A few weeks ago, the Senate rejected a new tax initiative to tax the wealthy of the United States. The senate’s rejection on what is being called the Warren Buffet Tax law is stirring up some debate about tax initiatives. The law was inspired by Warren Buffet’s declaration that wealthy individuals are paying lower effective tax rates than the middle and lower classes. With a tax structure that is already designed to tax the wealthy at higher rates, many individuals are asking whether it is fair or right to tax the wealthy more.
Influence of Politics
If not already obvious, one’s perspective on this tax law (or any tax law in general) is largely shaped by one’s political stance. There are many reasons why it is opposed. Many individuals believe that taxing the wealthy more would reverse this sense of capitalism which fuels our economy. In other words, it would encourage them not to earn more money and therefore stimulate the economy. Perhaps even more convincing, many suggest that taxing the wealthy would limit their ability to provide more jobs and/or business for the economy. If the government took more money, they would cause greater expense to them and limit the money they are able to invest in growing sustainable commerce.
On the other perspective of things, it is the wealthy who live comfortably. Despite the recent economic recession, the wealthy were not burdened with the worry about making ends meet as much as the middle and lower class. In the same way that the Widow’s offering. Where, as we learn in the bible, she gave out of her poverty. While the importance of that story is to emphasize that it’s the sacrifice that matters, it also reminds us that it is much more difficult for those with less money to give. Those in favor of the tax bill are also fueled by the fact that Mitt Romney had an effective tax rate of 13.9% on his some 20+ million dollar income in 2010.
Would Jesus Support Higher Taxes on the Wealthy?
In light of the recent debate, I felt it would be interesting to investigate Jesus’ response to the situation. What would Jesus do? I am sure many of you recall the popular WWJD bracelets from the 90’s. They were a popular fad. Many of my friends in high school had them and wore them proudly. Despite the good intentions behind this product, these became more about proclaiming one’s identity as a Christian than asking a genuine question to follow in Jesus’ footsteps.
While I don’t want to carry over the negative connotations with these bracelets that many people have in their minds, I do want to ask the question of what Jesus’ response would be – as this will help inform what a Christian response might be. Despite my initial assumption, I have actually come to understand that it isn’t as clear as we would like. Life is never that simple, is it?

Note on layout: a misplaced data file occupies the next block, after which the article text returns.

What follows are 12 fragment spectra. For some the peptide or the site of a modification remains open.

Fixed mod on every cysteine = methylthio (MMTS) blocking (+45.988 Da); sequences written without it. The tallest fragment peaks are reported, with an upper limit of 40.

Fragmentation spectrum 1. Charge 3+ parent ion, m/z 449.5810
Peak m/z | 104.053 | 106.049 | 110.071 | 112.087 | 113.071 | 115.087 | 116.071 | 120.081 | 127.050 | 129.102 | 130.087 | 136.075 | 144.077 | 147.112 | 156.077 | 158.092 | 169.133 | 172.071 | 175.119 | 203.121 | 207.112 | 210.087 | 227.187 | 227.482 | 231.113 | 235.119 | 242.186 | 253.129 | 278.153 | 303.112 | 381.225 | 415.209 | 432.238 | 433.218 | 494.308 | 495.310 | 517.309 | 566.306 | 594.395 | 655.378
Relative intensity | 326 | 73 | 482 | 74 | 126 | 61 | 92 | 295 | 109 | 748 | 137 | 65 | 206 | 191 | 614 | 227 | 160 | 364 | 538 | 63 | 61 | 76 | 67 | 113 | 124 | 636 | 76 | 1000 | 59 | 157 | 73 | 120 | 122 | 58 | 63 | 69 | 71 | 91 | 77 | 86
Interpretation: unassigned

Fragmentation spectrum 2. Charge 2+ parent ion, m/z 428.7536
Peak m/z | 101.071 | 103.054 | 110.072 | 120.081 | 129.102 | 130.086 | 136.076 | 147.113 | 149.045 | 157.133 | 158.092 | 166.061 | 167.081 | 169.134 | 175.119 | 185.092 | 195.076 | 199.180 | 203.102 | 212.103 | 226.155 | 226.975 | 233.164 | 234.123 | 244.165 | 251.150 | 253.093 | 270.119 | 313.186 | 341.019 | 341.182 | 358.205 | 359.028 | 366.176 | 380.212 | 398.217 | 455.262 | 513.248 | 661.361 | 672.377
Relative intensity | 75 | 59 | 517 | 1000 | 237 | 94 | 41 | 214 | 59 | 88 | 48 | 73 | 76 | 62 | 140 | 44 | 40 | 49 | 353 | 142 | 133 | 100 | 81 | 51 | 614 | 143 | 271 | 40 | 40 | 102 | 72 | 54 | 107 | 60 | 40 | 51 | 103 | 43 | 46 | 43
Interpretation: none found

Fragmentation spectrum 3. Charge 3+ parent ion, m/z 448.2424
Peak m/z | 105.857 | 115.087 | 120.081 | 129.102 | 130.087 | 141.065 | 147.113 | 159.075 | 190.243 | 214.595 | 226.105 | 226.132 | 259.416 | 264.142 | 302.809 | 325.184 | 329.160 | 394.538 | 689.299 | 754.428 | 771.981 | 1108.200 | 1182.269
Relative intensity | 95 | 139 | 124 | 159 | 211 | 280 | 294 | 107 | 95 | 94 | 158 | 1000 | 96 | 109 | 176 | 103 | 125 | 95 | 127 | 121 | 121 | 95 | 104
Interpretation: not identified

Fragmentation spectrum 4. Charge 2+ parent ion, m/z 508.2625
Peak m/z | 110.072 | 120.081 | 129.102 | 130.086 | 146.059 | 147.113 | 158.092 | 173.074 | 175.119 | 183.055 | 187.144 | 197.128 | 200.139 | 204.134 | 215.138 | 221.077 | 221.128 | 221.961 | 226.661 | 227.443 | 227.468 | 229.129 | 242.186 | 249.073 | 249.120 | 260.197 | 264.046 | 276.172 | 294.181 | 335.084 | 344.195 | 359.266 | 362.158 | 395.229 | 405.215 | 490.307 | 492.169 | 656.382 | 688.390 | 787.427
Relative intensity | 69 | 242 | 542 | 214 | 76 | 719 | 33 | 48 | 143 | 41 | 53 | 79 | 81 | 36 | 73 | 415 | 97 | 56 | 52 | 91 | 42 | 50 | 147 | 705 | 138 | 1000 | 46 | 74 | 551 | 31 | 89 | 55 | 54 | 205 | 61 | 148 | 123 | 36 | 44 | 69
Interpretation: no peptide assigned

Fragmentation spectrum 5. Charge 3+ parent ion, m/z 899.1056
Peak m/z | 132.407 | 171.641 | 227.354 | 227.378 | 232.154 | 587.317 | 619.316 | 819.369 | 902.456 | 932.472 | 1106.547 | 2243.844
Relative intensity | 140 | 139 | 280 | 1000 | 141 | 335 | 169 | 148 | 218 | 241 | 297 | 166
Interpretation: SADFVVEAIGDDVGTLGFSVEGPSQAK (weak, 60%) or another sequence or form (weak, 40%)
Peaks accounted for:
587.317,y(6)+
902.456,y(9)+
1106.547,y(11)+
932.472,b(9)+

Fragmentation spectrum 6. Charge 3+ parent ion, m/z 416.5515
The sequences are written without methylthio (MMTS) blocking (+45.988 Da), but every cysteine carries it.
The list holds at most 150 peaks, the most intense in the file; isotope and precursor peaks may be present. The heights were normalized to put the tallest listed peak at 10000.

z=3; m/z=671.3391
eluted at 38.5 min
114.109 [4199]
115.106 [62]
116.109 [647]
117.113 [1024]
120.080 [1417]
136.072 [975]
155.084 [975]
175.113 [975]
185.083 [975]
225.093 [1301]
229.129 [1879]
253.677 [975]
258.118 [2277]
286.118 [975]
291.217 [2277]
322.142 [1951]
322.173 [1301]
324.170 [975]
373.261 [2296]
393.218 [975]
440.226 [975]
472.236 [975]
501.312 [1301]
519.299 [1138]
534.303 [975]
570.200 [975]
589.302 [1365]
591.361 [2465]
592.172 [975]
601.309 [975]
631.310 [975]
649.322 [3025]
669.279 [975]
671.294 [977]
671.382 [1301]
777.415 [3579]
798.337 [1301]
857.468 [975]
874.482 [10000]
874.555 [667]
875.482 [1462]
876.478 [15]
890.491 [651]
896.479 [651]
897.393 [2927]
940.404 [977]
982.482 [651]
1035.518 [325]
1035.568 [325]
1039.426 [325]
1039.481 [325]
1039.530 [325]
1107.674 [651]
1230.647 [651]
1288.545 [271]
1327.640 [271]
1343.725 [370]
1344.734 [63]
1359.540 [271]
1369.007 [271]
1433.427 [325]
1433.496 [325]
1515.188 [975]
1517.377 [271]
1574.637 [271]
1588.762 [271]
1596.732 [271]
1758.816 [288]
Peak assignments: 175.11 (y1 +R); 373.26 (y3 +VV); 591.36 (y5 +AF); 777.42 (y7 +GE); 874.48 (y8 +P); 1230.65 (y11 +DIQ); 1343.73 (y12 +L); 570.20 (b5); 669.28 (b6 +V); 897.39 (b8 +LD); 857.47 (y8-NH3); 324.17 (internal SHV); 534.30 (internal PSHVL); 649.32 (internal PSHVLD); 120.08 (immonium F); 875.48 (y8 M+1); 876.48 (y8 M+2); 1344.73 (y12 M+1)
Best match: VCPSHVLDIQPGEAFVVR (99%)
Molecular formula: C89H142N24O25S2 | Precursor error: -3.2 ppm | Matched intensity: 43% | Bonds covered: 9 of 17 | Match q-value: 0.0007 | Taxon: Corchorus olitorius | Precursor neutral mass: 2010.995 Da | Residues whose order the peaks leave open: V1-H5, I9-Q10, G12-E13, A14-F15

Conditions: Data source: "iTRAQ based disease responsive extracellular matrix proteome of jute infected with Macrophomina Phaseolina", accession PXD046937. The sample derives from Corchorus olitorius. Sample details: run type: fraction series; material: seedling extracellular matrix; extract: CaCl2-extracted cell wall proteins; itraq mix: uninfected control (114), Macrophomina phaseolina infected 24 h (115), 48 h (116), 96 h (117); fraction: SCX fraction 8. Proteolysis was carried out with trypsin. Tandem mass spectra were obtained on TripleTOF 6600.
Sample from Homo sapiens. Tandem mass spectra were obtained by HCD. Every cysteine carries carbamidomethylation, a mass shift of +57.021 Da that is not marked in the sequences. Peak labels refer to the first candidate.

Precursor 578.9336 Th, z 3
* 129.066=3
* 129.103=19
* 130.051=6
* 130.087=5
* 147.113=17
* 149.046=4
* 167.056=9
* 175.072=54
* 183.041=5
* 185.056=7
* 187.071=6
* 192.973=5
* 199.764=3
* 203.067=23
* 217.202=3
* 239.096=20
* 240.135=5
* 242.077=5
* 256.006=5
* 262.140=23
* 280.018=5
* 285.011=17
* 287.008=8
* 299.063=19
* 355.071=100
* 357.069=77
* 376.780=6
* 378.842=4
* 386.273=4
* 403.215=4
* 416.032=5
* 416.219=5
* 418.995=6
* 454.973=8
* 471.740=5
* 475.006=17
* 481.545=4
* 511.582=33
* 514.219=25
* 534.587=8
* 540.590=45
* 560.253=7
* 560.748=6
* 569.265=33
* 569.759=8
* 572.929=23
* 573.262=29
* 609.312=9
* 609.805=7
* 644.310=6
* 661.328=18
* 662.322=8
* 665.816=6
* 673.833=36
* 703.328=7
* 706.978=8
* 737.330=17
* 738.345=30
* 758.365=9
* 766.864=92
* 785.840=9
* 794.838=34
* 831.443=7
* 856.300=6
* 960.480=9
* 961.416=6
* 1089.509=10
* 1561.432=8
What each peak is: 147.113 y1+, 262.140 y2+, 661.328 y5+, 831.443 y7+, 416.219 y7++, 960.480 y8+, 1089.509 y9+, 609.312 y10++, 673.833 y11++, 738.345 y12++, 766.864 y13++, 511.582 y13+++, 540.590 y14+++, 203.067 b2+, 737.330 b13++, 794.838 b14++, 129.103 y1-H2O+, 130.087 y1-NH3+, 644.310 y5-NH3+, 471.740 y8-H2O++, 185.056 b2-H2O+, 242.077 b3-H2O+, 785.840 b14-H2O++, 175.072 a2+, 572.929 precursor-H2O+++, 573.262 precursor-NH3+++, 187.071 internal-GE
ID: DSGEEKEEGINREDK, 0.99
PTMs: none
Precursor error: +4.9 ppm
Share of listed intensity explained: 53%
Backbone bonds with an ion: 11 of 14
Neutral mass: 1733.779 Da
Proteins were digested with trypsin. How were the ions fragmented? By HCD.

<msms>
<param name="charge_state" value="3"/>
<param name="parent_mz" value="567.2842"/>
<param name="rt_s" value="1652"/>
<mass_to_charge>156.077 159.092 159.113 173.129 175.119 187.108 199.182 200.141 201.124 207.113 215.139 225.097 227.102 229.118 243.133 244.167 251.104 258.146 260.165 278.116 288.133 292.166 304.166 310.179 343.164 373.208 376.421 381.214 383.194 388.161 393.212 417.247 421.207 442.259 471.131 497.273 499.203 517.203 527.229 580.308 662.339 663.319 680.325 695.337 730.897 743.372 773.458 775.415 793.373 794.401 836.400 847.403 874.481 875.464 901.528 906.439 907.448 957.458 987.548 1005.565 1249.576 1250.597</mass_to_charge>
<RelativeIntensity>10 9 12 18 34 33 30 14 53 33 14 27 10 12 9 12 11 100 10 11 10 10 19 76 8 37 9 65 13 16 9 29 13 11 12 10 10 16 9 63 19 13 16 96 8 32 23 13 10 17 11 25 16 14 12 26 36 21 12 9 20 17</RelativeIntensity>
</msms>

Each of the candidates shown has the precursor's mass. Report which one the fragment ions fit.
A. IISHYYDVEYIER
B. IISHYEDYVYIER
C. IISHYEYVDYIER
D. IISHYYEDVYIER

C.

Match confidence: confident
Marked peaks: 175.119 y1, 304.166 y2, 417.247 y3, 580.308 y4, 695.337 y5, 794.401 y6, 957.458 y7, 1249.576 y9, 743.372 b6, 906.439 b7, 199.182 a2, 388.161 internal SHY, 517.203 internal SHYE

Paying the Tax to Caesar
One of the first passages that came to mind when preparing this post was Matthew 22:15-22 – the challenge to Jesus about paying taxes. It reads:
15 Then the Pharisees went out and laid plans to trap him in his words. 16 They sent their disciples to him along with the Herodians. “Teacher,” they said, “we know that you are a man of integrity and that you teach the way of God in accordance with the truth. You aren’t swayed by others, because you pay no attention to who they are. 17 Tell us then, what is your opinion? Is it right to pay the imperial tax[a] to Caesar or not?”
18 But Jesus, knowing their evil intent, said, “You hypocrites, why are you trying to trap me?19 Show me the coin used for paying the tax.” They brought him a denarius, 20 and he asked them, “Whose image is this? And whose inscription?”
21 “Caesar’s,” they replied.
Then he said to them, “So give back to Caesar what is Caesar’s, and to God what is God’s.”
22 When they heard this, they were amazed. So they left him and went away.
The first thing to point out about this passage is that the people posing this question, according to Matthew, were trying to trick Jesus. They wanted to limit him to a simple “yes,” or “no,” as they often do in the gospels. Jesus saw through their scheme and does something quite remarkable. Here’s a brief video by Shaine Claiborne, explaining his understanding of this passage.
In other words, Jesus’s response is not trying to place emphasis on making sure to pay your taxes. Instead, he is dismissing their simplistic question by saying taxes don’t matter. In other words, he finds a nice balance between the two extreme positions.
While it may be a healthy question to ask whether Jesus would support this law, we shouldn’t limit Jesus into picking one of two extreme positions. Doing so would greatly limit Jesus’ radical beliefs and actions. Jesus’ primary concern seems to present a way of live that is full of love and lacking mistreatment, injustice, etc. I would suggest that both positions are flawed and we have to use our best judgment to decide between the two options. This is another reason why financial rules of thumb are inadequate.
Do YOU think Jesus would support increasing taxes on the wealthy?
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